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Breaking up with an abusive person is hard, and it can take people months, or even years, to fully recover.
But that doesn't mean it's impossible. Perpetua Neo, a doctor of psychology and expert who works with women who are healing from damaging, toxic relationships , said if you sort through your pain, work out what demons you have that resulted in you being attracted to a bad person in the first place, then the magic begins. You will probably be in agony for a while, because your body has essentially been addicted to the intermittent love the abuser gave you. But in time, you will realise that you are so much stronger, resilient, and capable of finding someone who isn't going to discard you for being you.
Here are seven lessons you can take away from the traumatic experience of loving a toxic person — and the strengths you gain from moving on:. Empathy can be both a gift and your kryptonite.
7 Things That Only Happen When You’re In An Emotionally Abusive Relationship
Neo said if you have too much empathy for others, it can mean you start to honour someone else's story over your own. If you do this all the time, it can lead to an "empathy burnout," meaning you give and give, but begin to lose any care for yourself. The more time that passes, the more you will realise how troubling the way you were treated was.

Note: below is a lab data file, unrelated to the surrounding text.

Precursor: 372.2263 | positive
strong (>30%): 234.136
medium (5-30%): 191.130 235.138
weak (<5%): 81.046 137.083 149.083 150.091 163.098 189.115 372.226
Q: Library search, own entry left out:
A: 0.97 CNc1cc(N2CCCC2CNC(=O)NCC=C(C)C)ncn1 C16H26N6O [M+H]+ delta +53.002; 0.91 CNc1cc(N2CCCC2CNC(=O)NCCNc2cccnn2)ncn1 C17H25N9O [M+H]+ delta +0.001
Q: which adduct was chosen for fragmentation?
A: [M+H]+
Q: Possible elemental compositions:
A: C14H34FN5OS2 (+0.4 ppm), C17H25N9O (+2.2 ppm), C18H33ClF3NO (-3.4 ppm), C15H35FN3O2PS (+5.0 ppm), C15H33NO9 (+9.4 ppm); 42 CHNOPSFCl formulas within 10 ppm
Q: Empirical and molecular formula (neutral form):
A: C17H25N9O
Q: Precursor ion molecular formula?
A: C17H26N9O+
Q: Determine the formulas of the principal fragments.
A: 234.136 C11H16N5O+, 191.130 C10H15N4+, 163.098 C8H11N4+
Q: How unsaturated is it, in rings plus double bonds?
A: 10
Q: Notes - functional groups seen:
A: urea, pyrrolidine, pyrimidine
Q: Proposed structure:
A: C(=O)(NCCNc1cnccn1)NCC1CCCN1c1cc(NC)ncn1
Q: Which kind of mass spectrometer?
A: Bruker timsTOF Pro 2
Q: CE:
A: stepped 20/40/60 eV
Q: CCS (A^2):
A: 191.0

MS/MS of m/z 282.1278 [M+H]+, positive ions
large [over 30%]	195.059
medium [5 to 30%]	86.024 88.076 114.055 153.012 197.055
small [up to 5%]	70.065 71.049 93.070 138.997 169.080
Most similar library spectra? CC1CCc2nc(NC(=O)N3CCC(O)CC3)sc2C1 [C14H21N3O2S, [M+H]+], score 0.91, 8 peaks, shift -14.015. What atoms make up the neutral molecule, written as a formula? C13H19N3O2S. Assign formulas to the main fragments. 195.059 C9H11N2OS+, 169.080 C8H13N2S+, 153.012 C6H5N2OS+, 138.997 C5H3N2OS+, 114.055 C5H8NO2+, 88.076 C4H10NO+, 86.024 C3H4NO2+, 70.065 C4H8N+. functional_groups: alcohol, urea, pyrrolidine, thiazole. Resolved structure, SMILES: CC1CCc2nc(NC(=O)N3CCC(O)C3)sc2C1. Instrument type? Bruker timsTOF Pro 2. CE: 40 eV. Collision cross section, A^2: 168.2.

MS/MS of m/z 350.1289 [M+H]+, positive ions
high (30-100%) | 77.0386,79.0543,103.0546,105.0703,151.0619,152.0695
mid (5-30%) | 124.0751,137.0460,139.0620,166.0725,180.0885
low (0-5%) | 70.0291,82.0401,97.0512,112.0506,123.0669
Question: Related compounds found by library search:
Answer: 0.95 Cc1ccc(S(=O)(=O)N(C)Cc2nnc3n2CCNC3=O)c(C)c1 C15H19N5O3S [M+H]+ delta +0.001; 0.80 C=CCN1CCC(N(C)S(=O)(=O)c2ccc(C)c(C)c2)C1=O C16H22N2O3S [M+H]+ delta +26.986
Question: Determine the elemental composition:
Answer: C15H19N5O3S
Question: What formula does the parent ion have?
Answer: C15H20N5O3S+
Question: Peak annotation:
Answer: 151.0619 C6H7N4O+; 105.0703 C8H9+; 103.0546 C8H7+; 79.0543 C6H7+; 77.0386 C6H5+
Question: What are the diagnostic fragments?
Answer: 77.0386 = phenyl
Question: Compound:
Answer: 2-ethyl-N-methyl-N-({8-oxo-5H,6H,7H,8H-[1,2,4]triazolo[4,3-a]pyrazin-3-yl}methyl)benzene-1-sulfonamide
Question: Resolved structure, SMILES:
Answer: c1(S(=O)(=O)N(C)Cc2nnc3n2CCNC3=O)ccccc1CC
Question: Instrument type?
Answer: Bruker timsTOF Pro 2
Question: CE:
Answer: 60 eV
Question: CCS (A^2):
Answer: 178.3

Becoming very clear about your boundaries means you have a better idea of the kind of person you really are. You also know what you are willing to tolerate, and you will be better at realising who will and won't respect you. From then I can trust myself to have as much fun as possible, because I've communicated my line already.
How to spot an abusive partner before it's too late.
In life, we are all subjected to ideas of how we are supposed to act. Some people will be more influenced by them than others. For example, films often clearly convey some of the power dynamics we are exposed to. In "The Little Mermaid," Ariel falls in love with a prince and, in order to be with him, she grows legs and gives up her voice. In James Bond films, notorious for their misogyny, Bond forces himself on female characters such as Pussy Galore. Coming out of an abusive relationship can give you a new perspective about what you might have looked over in the past while you thought you'd met the love of your life.
If you run into a person in the future who you think might hurt you, or acts in a way that makes you uncomfortable, you'll find you're more able to take a stand, Neo said. Realising your own boundaries in romantic relationships helps you out in other walks of life too.
You'll be able to say "here's my line, do not cross it" to people in your family, friendship group, and even at work. And then if you're an over-giver, you're going to give more than your colleagues — so you'll get burned out and exhausted by it. Being with a toxic, abusive person can make you feel like you are being mentally broken over and over again, Neo said, because they always move the goal posts and demand more and more from you.